So no one misunderstands me, I am not writing here to defend the Russian judicial system. In fact, I wrote an entire book criticizing it a few short years ago. And as I have already said, that Khodorkovsky is being punished for political reasons is clear. But if his case so clearly and damningly impugns Russia's indisputably compromised judicial system, what does the Manning case reveal about ours? Bradley Manning has not harmed any individual. If he's guilty of the crimes of which he is accused -- which still needs to be determined in a court of law, according to our system of justice -- he's guilty of no greater crimes than those of which Woodward's sources, for instance, are guilty. His motivation, to the extent that it can be gleaned, had nothing to do with personal enrichment but instead, according to what his main accuser, Adrian Lamo has said, was a belief that these documents should be in the public domain.
And yet he's being subjected to treatment that, it can plausibly be argued, amounts to torture, before he's even been convicted, while better politically-connected individuals go scot free for the same or greater crimes of the exact same type.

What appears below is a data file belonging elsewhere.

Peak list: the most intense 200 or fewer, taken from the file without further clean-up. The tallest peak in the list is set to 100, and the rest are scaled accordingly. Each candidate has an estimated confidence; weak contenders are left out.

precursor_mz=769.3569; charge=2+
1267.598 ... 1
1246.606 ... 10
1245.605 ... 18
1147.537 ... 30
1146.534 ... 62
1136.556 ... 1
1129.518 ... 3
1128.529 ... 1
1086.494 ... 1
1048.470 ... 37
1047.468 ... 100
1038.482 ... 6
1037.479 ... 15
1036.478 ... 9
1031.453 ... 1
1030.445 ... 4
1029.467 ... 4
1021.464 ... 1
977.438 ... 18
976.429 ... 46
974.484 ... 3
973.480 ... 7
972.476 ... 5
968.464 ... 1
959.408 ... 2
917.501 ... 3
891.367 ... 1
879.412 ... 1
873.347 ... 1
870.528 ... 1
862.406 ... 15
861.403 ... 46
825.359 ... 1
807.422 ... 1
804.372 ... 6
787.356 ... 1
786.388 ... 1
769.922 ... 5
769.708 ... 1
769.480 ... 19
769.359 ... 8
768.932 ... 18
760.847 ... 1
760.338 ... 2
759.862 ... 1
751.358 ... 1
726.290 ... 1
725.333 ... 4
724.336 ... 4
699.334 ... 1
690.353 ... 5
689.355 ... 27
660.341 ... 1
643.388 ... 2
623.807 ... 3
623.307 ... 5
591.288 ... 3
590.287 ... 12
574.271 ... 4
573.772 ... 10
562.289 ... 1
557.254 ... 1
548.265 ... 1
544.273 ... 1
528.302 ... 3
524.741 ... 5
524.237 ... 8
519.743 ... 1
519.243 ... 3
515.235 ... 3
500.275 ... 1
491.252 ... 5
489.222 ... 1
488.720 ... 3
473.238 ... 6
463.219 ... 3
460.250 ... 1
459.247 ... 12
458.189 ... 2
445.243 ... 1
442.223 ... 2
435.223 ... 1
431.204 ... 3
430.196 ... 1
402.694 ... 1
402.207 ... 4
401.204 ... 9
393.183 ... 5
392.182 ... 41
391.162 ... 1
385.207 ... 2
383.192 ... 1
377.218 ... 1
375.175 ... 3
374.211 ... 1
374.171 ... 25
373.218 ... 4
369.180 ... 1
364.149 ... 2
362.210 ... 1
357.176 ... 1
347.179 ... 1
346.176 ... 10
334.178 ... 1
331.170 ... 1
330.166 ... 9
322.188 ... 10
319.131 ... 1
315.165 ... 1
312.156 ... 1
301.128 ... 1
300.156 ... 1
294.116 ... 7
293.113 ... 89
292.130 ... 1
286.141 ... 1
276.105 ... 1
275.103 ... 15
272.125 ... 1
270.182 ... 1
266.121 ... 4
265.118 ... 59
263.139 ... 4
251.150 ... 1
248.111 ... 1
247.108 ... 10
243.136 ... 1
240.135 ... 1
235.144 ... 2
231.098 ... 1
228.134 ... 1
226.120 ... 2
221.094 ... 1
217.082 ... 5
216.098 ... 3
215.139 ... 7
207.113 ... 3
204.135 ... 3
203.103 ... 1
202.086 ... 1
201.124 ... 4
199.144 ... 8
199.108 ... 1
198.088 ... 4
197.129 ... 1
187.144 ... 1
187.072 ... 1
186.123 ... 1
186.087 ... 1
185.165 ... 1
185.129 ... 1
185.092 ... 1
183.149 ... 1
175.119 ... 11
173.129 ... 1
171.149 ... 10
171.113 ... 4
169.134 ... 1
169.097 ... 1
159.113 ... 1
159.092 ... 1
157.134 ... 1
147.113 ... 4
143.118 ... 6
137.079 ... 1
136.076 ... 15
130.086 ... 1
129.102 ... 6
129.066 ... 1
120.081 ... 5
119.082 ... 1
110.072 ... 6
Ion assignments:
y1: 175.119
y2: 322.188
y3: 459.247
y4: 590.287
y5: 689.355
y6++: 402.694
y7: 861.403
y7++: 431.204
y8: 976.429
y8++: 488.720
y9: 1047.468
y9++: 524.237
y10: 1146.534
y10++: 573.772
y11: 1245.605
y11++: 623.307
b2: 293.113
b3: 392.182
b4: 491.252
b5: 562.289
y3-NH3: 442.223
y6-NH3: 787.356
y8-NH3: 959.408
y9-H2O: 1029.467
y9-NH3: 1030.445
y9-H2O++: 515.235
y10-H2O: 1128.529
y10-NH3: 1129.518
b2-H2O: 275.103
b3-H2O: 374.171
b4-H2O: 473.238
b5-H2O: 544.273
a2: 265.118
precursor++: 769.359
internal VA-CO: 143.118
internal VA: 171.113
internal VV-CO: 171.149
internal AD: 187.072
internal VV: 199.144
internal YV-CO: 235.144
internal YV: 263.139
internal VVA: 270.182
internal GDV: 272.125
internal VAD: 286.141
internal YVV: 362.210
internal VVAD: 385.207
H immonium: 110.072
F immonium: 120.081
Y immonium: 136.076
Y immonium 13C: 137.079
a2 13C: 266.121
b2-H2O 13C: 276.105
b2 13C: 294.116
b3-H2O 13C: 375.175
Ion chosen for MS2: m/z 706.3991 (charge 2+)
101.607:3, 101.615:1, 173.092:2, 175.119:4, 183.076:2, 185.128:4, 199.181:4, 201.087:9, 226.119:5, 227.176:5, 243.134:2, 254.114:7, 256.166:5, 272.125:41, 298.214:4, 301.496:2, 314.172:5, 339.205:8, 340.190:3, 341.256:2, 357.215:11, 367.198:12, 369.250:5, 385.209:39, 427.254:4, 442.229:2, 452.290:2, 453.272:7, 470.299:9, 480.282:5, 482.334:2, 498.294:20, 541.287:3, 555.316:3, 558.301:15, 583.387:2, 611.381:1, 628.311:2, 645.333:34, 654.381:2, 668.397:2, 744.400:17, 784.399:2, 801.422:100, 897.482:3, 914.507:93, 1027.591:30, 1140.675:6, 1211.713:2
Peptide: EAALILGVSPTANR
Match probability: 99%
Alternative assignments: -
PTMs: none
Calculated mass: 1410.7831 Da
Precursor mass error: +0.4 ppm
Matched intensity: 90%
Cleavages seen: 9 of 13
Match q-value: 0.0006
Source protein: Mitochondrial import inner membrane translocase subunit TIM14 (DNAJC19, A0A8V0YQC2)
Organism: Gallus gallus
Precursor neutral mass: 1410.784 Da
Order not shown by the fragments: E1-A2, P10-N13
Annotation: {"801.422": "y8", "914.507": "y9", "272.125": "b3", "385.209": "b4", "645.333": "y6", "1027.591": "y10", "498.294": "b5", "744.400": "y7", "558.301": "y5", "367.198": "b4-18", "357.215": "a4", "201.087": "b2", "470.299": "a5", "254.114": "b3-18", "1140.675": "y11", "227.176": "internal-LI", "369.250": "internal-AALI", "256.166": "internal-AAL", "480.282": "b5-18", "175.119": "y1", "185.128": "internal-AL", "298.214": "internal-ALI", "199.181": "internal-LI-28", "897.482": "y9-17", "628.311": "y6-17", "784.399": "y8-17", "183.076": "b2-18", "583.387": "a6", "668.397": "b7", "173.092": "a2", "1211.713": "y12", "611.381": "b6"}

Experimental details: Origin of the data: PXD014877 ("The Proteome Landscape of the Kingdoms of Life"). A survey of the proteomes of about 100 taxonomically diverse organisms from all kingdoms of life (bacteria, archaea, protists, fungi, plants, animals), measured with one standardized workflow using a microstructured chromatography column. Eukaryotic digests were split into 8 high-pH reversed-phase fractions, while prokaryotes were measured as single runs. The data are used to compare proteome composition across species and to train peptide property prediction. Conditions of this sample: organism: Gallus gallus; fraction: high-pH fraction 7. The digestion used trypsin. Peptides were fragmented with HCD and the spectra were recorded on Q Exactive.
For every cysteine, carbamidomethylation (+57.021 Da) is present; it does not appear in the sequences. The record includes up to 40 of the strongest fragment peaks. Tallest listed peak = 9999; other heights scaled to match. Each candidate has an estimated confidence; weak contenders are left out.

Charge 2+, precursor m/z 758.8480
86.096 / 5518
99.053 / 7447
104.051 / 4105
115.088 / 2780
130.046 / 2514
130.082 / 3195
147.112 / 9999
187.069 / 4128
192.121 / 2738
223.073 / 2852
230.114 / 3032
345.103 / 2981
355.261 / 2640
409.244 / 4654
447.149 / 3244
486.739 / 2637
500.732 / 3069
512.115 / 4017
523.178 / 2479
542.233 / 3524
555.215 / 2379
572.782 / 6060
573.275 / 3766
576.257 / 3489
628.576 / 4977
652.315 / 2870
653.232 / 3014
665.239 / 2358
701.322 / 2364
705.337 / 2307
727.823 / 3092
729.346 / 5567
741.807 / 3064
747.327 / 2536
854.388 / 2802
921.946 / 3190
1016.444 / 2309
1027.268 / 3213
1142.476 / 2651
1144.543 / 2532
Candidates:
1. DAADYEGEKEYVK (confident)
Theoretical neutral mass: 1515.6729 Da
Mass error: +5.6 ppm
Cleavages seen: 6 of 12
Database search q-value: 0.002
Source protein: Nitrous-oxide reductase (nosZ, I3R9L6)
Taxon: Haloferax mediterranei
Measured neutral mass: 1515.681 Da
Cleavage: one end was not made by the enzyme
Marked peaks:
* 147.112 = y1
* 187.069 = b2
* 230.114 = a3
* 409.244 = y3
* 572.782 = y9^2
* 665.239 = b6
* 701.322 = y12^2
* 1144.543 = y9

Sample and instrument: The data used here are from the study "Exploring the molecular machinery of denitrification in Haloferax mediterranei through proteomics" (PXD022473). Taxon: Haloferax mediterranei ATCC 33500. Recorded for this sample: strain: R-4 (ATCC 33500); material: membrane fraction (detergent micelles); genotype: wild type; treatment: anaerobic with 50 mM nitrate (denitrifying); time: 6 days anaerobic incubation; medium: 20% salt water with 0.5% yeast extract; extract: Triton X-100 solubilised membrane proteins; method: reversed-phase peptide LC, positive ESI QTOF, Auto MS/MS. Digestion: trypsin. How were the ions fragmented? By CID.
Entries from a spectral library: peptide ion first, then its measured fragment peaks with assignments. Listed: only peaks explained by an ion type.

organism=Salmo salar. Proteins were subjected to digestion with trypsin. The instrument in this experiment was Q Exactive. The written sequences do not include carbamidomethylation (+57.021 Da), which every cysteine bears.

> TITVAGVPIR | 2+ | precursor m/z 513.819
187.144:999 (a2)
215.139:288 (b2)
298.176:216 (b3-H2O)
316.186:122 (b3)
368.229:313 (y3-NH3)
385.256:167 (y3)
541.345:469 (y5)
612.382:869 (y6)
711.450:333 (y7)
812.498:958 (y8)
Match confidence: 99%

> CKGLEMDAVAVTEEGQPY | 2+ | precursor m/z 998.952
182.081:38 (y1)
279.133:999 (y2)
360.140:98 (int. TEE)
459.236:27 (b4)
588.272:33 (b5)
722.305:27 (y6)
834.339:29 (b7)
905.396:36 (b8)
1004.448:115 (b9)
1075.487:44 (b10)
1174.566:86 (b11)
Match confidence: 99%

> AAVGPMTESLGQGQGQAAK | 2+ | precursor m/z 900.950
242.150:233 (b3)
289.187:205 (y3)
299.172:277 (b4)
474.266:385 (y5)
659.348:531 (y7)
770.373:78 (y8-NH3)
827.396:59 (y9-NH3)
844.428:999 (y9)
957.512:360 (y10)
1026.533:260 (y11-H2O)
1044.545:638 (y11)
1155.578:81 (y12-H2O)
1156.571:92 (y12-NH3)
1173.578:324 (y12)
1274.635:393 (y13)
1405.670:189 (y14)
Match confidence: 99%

Does the Manning case not, therefore, in Remnick's terms, erase the notion of a fair and equitable system of justice in America, when it comes to politically sensitive information? (and yes, I am side-stepping here all the other ways in which one could fairly wonder whether the rule of law has been compromised, if not "erased' in the United States).
I wouldn't mind Remnick (and Secretary of State Clinton among many others) getting so exercised about Khodorkovsky, if I thought there were a larger principle - the insistence of equal application of justice, regardless of political connection or affiliation - at stake in their criticisms. But the WikiLeaks/Manning episode -- in the context of a long and intensifying politically motivated erosion of rights in America -- and much of the mainstream media's embrace of the government's position on that episode leaves the nagging impression that when such criticisms focus on injustice overseas, while ignoring our own, that they are hollow.